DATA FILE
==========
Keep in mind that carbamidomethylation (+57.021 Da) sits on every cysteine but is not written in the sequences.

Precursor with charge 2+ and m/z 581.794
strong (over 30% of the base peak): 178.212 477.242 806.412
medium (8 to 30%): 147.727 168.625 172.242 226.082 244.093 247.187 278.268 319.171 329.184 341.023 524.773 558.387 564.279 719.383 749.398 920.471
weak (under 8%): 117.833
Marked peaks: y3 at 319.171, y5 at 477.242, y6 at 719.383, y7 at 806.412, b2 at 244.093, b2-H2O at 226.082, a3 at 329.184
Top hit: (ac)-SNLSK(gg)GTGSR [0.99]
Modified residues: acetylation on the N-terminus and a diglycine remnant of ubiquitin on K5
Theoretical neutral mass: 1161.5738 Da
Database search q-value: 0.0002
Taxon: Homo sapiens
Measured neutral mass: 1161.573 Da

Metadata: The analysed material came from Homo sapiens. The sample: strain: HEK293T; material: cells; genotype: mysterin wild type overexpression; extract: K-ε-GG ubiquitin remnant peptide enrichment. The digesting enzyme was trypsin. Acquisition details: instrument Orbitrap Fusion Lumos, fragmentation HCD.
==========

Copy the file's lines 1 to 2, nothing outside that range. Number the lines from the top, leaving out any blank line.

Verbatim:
Keep in mind that carbamidomethylation (+57.021 Da) sits on every cysteine but is not written in the sequences.

Precursor with charge 2+ and m/z 581.794